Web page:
Publication Date

1964

Document Type

Dissertation/Thesis

First Advisor

Woodruff, Arnold Bond, 1920-||Pielstick, Norval L.

Degree Name

M.A. (Master of Arts)

Department

Department of Psychology

LCSH

Behaviorism (Psychology)||Child development||Adjustment (Psychology)||Child psychology

Abstract

Exploratory behavior in animals and human beings has generated a substantial amount of research and theoretical interest. The theoretical framework suggested by Glanzer lends helpful interpretation to this phenomenon as it can be applied to human beings as well as animals. Briefly, this position maintains that exploratory behavior is elicited by novel stimuli and retarded by the effects of stimulus satiation. A stimulus is regarded as "novel" to the degree that it is unrelated to the organism's previous experience, i.e., it has not been previously explored. As exploration takes place, the organism becomes satiated to the previously novel stimuli and activity gradually subsides. Exploratory behavior persists longest where novel stimuli are complex. Though there are consistant findings that the stimulus variables of novelty and complexity elicit exploratory behavior, there is no study that had dealt with extraneous novel stimuli as potentially distracting variables in the experimental situation. The purpose of this experiment was to test for this possibility by giving grade school children opportunity to gain familiarity with the experimenter and the experimental situation.. In the present study this was accomplished through the use of three-day adaptation periods with the experimenter and the experimental situation prior to the time exploratory behavior was measured. It was found that the children who were adapted to the experimental situation were significantly more responsive to the stimuli employed to measure exploration than were those who were not adapted, but adaptation to the experimenter exerted no differential effect.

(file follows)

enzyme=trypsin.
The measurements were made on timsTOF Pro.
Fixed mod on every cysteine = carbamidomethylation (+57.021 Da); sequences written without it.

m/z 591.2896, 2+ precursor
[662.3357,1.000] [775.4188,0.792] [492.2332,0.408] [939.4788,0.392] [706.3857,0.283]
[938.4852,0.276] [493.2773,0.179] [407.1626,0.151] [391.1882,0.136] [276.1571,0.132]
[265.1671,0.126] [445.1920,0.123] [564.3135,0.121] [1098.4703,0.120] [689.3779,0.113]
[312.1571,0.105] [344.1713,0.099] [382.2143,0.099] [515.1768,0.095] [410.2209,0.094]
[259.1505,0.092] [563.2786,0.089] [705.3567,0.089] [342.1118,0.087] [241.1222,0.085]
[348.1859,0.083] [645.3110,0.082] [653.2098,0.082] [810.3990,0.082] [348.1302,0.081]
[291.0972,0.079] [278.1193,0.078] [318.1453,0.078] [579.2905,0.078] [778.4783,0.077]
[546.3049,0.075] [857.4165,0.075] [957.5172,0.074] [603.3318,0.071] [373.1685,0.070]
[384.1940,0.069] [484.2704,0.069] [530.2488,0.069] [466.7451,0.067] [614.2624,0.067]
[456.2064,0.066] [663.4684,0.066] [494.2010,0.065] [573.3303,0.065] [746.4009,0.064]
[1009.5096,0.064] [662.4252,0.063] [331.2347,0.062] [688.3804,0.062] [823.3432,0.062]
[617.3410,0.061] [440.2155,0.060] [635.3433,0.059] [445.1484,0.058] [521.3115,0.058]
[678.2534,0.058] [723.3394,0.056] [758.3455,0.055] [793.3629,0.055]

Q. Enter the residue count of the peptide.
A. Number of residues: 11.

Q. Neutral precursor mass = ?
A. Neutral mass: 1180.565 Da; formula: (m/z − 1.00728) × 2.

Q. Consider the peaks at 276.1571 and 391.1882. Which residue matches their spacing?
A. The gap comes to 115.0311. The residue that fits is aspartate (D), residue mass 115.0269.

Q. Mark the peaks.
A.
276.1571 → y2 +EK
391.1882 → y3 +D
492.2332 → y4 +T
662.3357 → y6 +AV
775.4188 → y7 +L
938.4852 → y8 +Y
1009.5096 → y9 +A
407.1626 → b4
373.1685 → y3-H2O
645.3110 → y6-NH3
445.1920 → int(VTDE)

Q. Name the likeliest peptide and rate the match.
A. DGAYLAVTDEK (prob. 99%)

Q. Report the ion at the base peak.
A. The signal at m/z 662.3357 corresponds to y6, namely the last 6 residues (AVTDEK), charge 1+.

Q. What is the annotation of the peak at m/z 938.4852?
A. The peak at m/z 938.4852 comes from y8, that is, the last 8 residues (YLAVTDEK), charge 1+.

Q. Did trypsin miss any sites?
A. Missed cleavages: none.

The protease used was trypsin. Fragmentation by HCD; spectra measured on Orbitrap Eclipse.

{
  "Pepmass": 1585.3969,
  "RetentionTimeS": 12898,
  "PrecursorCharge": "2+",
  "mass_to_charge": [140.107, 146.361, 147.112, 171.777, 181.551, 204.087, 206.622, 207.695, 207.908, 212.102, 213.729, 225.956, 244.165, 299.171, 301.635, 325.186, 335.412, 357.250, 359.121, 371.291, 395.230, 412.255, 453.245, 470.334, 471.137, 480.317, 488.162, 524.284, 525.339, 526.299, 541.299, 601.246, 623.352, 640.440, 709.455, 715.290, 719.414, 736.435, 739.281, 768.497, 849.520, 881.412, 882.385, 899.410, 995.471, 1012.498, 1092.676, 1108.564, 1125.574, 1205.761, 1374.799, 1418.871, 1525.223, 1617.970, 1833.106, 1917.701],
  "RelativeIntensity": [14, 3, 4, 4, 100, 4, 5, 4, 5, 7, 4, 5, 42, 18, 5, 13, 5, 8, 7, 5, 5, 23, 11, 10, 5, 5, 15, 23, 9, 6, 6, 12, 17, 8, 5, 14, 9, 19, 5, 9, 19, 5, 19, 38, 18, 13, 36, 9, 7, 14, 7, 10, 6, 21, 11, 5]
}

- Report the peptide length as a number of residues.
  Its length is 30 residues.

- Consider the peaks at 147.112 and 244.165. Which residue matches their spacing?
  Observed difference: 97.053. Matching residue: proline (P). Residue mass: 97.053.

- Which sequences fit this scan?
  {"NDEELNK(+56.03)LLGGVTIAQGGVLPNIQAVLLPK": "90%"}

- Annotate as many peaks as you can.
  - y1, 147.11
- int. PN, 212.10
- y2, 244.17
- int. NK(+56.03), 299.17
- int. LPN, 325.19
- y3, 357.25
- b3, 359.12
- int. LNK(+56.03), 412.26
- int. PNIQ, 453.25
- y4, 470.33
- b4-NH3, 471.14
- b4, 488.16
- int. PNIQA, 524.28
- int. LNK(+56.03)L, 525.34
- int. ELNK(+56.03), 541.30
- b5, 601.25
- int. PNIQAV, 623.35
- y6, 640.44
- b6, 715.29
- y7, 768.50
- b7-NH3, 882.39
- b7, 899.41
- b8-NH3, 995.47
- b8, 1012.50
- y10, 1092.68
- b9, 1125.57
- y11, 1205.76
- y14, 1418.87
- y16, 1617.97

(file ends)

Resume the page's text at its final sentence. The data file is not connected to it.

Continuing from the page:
Comments

Includes bibliographical references.||Includes illustrations.

Extent

61 pages

Language

eng

Publisher

Northern Illinois University

Rights Statement

In Copyright

Rights Statement 2

NIU theses are protected by copyright. They may be viewed from Huskie Commons for any purpose, but reproduction or distribution in any format is prohibited without the written permission of the authors.

Media Type

Text

Share

COinS